A teacher in China was cheated out of 4 million yuan (US$555,000) and continued to believe the con artist responsible for the fraud would marry her despite police trying to dissuade her 12 times.
Over a period of four months last year, the 38-year-old woman from Shanghai, surnamed Yuan, invested the staggering amount she had borrowed from the bank by using her flat as collateral, into a bitcoin project her “boyfriend” promised would make her a fortune.
Shanghai police reportedly discovered the crime after “unusual activity” was noticed in her bank account.
They tried to persuade her to stop transferring funds, but the obsessed woman continued to allow herself to be scammed.
Video footage recorded from cameras worn by police when they spoke to her, showed Yuan repeatedly denying and lying about her bank transfers.
On one occasion, she denied she had transferred 640,000 yuan (US$89,000) despite the bank reporting the transaction to the police.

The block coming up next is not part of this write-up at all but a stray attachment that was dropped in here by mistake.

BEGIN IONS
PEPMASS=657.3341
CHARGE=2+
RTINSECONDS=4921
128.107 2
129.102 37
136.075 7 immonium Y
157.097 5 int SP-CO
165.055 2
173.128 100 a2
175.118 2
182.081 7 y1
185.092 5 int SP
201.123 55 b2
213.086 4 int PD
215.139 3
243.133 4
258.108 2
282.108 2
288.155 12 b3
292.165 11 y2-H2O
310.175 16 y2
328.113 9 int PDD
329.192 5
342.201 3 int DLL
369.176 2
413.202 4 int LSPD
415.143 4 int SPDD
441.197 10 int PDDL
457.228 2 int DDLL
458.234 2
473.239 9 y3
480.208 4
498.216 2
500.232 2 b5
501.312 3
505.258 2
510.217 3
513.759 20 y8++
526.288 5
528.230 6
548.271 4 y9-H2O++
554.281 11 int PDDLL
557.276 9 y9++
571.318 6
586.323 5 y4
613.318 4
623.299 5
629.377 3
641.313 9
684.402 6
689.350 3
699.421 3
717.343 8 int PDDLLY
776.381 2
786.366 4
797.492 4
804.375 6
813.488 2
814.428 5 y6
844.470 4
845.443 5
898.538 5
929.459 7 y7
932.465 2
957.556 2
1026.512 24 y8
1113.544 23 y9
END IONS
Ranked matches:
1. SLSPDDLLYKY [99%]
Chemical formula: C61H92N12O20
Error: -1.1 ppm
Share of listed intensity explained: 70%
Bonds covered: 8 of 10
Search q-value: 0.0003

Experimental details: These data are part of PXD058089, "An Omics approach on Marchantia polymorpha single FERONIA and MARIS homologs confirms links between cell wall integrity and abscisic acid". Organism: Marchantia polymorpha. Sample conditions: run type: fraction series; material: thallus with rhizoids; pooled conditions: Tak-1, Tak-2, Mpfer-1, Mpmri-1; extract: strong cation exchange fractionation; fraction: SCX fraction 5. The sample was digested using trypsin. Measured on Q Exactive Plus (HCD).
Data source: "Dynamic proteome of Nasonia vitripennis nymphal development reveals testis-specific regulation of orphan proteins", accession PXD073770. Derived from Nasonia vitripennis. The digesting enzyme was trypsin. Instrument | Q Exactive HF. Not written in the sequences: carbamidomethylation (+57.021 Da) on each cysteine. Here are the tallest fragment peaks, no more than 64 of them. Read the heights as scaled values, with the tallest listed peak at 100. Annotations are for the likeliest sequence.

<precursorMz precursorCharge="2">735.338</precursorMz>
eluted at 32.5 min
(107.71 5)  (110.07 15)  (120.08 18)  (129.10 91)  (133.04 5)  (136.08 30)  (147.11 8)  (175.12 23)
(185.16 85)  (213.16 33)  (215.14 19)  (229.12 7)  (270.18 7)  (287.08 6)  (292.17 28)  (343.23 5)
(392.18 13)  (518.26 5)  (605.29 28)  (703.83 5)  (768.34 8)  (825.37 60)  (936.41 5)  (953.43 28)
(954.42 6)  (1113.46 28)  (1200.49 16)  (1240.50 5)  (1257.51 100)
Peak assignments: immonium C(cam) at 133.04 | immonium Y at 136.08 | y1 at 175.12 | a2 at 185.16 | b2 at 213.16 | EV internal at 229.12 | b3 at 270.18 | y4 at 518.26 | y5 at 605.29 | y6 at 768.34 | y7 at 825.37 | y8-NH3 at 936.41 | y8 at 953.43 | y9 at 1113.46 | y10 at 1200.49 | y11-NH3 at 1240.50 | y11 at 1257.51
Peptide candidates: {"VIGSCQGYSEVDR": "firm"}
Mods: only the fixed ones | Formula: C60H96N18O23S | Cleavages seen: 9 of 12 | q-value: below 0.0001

On another occasion, she lied to officers about the reason she made the transfers, saying she was buying discounted luxury handbags from the man.
On January 9, during her ninth conversation with the police, Yuan accused officers of pushing her too hard: “The life pressure you gave me is bigger than that of being scammed,” she said.
She was defiant when the police said “most people we have talked to will come to us crying in the end”, responding with a resolute: “I won’t.”
It was only after another woman who was cheated by the same man messaged her on a social media platform and warned her about the scam that Yuan began to suspect something was wrong.
She called the police herself this time, and had a twelfth meeting with them on March 9, but still cried in disbelief, insisting “he will marry me”.
Yuan said she met the man online, and the photos and videos he posted portrayed him as a handsome, wealthy, and kindhearted person who loved animals.
Known as the “pig-butchering scam”, or shazhupan in Chinese, it is a classic romance crime that phishes victims by faking profiles on social media.
“She has invested so much money and emotion in it that she would rather believe the police were scammers,” said a Yangpu District officer from the police anti-scam team.
China has been reinforcing its crackdown on online frauds in recent years.
Measures taken include promoting an official anti-fraud app that could detect and block suspicious calls and messages, and passing a new Anti-Telecom and Online Fraud Law last year.